The Pontic steppe or Pontic–Caspian steppe is the steppeland stretching from the northern shores of the Black Sea (called Euxeinos Pontos [Εὔξεινος Πόντος] in antiquity) as far east as the Caspian Sea, from Dobruja in the northeastern corner of Bulgaria and southeastern Romania, through Moldova and eastern Ukraine across Russian Northern Caucasus, Southern and lower Volga regions to western Kazakhstan, adjacent to the Kazakh steppe to the east, both forming part of the larger Eurasian Steppe. It is a part of the Palearctic realm and the temperate grasslands, savannas, and shrublands biome.
The steppe in Azov-Syvash National Nature Park, Ukraine, with reintroduced horses.
|Biome||temperate grasslands, savannas, and shrublands|
|Area||994,000 km2 (384,000 sq mi)|
The area corresponds to Cimmeria, Scythia, and Sarmatia of classical antiquity. Across several millennia the steppe was used by numerous tribes of nomadic horsemen, many of which went on to conquer lands in the settled regions of Europe, Western Asia, and Southern Asia.
The term Ponto-Caspian region is used in biogeography of the flora and fauna of these steppes, including animals from the Black Sea, Caspian Sea, and Azov Sea. Genetic research has identified this region as the most probable place where horses were first domesticated.
According to the most prevalent theory in Indo-European studies called the Kurgan hypothesis, the Pontic–Caspian steppe was the homeland of the speakers of the Proto-Indo-European language.
Geography and ecologyEdit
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The Pontic steppe covers an area of 994,000 square kilometres (384,000 sq mi) of Europe, extending from Dobrudja in the northeastern corner of Bulgaria and southeastern Romania, across southern Moldova, Ukraine, through Russia and northwestern Kazakhstan to the Ural Mountains. The Pontic steppe is bounded by the East European forest steppe to the north, a transitional zone of mixed grasslands and temperate broadleaf and mixed forests.
To the south, the Pontic steppe extends to the Black Sea, except the Crimean and western Caucasus mountains' border with the sea, where the Crimean Submediterranean forest complex defines the southern edge of the steppes. The steppe extends to the western shore of the Caspian Sea in the Dagestan region of Russia, but the drier Caspian lowland desert lies between the Pontic steppe and the northwestern and northern shores of the Caspian. The Kazakh Steppe bounds the Pontic steppe to the east.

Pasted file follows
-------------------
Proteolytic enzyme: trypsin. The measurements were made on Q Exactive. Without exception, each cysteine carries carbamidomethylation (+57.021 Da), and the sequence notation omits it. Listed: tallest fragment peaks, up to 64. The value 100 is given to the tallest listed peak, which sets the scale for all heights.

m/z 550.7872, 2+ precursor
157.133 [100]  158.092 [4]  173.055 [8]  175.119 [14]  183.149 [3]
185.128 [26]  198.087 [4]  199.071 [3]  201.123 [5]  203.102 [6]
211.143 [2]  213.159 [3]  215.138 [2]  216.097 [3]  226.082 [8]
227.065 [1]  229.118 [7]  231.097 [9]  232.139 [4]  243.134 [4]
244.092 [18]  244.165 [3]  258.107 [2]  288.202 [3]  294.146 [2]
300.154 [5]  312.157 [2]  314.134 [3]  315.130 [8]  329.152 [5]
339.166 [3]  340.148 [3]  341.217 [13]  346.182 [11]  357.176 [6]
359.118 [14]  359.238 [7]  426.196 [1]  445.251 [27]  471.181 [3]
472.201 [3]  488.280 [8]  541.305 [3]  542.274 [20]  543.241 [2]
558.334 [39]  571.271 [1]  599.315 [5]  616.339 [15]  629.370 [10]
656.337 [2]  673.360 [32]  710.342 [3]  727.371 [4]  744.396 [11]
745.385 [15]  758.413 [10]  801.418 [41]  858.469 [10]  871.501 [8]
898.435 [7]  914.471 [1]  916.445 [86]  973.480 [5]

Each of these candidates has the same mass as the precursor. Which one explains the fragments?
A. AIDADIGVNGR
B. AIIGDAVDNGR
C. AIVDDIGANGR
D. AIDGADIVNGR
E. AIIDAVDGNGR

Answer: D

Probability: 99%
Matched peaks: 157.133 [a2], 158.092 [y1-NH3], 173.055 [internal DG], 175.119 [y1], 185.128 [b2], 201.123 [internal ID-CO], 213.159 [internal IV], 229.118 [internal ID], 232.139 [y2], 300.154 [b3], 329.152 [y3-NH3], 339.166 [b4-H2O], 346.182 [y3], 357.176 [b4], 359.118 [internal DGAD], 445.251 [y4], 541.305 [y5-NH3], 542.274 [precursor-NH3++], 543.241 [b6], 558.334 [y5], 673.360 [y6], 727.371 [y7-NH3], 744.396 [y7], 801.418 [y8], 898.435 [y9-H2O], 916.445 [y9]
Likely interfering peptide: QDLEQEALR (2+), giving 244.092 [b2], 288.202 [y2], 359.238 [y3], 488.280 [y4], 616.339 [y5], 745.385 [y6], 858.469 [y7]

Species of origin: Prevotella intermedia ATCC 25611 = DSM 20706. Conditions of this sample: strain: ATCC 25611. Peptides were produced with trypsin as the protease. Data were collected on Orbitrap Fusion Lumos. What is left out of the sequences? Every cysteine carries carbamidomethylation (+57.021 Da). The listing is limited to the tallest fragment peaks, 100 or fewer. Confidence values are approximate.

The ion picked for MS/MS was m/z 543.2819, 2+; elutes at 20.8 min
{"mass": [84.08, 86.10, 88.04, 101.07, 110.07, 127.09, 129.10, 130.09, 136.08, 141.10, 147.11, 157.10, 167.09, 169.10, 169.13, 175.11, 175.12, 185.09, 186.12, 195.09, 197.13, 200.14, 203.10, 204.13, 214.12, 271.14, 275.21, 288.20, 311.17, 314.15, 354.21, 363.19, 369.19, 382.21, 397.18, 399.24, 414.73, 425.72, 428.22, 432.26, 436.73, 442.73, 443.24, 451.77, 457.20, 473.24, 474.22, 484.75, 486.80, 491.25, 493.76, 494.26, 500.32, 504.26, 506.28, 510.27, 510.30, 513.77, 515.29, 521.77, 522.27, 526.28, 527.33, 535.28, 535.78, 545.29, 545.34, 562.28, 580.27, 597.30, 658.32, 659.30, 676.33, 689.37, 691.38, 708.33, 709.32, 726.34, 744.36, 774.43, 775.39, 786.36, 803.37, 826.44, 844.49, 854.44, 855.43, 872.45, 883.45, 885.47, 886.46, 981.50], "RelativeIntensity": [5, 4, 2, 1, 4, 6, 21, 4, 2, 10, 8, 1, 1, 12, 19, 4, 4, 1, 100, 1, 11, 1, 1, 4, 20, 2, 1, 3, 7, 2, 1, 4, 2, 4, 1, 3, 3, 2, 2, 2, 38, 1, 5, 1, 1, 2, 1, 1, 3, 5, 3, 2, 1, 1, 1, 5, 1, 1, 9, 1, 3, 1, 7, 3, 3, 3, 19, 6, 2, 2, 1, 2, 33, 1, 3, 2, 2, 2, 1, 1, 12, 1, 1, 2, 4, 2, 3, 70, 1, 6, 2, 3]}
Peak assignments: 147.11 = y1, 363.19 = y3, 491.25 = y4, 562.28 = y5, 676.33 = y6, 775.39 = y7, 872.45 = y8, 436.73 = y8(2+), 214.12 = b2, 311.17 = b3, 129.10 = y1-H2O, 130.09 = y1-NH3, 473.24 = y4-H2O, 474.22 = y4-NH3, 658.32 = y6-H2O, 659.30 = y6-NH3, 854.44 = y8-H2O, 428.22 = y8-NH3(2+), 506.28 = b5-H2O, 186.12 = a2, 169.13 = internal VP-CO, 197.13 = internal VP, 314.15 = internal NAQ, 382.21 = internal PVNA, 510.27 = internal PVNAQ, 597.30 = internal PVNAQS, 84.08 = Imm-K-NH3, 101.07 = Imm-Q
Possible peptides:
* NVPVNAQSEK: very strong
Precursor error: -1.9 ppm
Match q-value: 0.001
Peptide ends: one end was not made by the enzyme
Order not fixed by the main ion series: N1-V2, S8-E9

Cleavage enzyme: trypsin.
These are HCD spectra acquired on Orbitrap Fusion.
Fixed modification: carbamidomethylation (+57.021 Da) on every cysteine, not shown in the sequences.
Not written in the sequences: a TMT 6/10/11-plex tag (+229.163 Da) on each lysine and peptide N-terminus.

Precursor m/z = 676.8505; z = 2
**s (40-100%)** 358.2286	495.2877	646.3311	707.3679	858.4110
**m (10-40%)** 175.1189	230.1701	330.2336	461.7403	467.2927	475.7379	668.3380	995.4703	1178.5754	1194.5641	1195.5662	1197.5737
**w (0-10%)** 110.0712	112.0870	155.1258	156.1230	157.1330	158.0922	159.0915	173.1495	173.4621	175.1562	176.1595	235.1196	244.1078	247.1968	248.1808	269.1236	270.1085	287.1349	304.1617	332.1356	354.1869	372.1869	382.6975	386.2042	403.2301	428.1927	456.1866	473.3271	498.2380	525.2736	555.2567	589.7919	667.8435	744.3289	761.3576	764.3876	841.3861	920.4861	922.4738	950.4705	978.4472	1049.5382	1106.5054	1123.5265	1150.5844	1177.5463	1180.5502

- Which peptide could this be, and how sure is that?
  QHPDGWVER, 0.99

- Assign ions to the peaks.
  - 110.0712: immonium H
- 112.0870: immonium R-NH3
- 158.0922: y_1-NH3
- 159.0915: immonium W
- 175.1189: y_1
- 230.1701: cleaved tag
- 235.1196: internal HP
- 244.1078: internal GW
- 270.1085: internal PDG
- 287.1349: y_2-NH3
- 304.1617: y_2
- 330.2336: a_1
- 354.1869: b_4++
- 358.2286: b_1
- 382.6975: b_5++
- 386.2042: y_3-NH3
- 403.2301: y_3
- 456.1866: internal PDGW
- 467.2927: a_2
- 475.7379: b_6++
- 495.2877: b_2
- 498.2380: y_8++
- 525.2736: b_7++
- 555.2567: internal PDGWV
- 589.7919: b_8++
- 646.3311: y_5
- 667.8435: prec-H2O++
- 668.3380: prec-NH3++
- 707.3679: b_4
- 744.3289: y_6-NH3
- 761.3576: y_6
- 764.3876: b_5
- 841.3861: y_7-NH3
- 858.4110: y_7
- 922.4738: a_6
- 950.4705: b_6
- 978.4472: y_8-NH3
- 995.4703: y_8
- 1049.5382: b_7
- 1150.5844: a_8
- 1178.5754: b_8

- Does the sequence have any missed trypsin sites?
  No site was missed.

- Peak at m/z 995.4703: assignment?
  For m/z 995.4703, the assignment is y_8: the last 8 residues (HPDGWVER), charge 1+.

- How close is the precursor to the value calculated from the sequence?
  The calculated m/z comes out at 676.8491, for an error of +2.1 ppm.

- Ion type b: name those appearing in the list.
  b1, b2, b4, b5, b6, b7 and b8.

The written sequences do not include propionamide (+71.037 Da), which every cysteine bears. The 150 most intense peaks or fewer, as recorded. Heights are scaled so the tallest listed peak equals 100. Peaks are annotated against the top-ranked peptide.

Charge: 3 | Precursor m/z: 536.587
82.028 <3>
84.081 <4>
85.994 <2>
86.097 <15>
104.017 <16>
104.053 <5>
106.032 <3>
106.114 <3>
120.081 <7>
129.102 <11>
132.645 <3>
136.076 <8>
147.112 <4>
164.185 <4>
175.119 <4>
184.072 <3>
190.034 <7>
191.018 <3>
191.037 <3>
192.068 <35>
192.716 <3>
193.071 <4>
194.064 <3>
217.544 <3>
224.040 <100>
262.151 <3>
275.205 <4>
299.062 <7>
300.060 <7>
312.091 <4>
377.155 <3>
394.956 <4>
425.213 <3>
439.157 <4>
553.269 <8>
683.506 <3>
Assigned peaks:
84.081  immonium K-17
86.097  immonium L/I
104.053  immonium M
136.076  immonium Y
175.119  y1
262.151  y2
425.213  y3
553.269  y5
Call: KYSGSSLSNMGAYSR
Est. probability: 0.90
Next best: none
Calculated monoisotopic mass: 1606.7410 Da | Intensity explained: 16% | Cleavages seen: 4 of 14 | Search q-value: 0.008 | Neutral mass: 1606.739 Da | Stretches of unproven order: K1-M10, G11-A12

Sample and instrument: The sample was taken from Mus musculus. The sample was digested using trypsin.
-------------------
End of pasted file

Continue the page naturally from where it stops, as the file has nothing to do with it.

The Ponto-Caspian seas are the remains of the Turgai Sea, an extension of the Paratethys which extended south and east of the Urals and covering much of today's West Siberian Plain in the Mesozoic and Cenozoic.
- Linear Pottery culture 5500–4500 BC
- Cucuteni-Trypillian culture 5300–2600 BC
- Khvalynsk culture 5000–3500 BC
- Sredny Stog culture 4500–3500 BC
- Maykop culture 3700-3000 BC
- Yamna/Kurgan culture 3500–2300 BC
- Kura culture 3000-2000 BC
- Catacomb culture 3000–2200 BC
- Srubna culture 1600–1200 BC
- Koban culture 1100-400 BC
- Novocherkassk culture 900–650 BC
Historical peoples and nationsEdit
- Cimmerians 12th–7th centuries BC
- Dacians 11th century BC – 3rd century AD
- Scythians 8th–4th centuries BC
- Sarmatians 5th century BC – 5th century AD
- Ostrogoths 3rd–6th centuries
- Huns and Avars 4th–8th centuries
- Bulgars (Onogurs) 4th–7th century
- Alans 5th–11th centuries
- Eurasian Avars 6th–8th centuries
- Göktürks 6th–8th centuries
- Sabirs 6th–8th centuries
- Khazars 6th–11th centuries
- Pechenegs 8th–11th centuries
- Kipchaks and Cumans 11th–13th centuries
- Mongol Golden Horde 13th–15th centuries
- Cossacks, Kalmyks, Crimean Khanate, Volga Tatars, Nogais and other Turkic states and tribes 15th–18th centuries
- Russian Empire 18th–20th centuries
- Mountainous Republic of the Northern Caucasus 19th-20th centuries
- Soviet Union 20th century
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- David W. Anthony (2010-07-26). The Horse, the Wheel, and Language: How Bronze-Age Riders from the Eurasian Steppes Shaped the Modern World. Princeton University Press. ISBN 9781400831104.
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- Allentoft, Morten E.; Sikora, Martin; Sjögren, Karl-Göran; Rasmussen, Simon; Rasmussen, Morten; Stenderup, Jesper; Damgaard, Peter B.; Schroeder, Hannes; Ahlström, Torbjörn; Vinner, Lasse; Malaspinas, Anna-Sapfo; Margaryan, Ashot; Higham, Tom; Chivall, David; Lynnerup, Niels; Harvig, Lise; Baron, Justyna; Casa, Philippe Della; Dąbrowski, Paweł; Duffy, Paul R.; Ebel, Alexander V.; Epimakhov, Andrey; Frei, Karin; Furmanek, Mirosław; Gralak, Tomasz; Gromov, Andrey; Gronkiewicz, Stanisław; Grupe, Gisela; Hajdu, Tamás; et al. (2015). "Population genomics of Bronze Age Eurasia". Nature. 522 (7555): 167–172. Bibcode:2015Natur.522..167A. doi:10.1038/nature14507. PMID 26062507. S2CID 4399103.
- Mathieson, Iain; Lazaridis, Iosif; Rohland, Nadin; Mallick, Swapan; Llamas, Bastien; Pickrell, Joseph; Meller, Harald; Guerra, Manuel A. Rojo; Krause, Johannes; Anthony, David; Brown, Dorcas; Fox, Carles Lalueza; Cooper, Alan; Alt, Kurt W.; Haak, Wolfgang; Patterson, Nick; Reich, David (14 March 2015). "Eight thousand years of natural selection in Europe". bioRxiv: 016477. doi:10.1101/016477. Retrieved 3 April 2018 – via biorxiv.org.
- "Archived copy". Archived from the original on 2013-12-24. Retrieved 2013-12-24.CS1 maint: archived copy as title (link)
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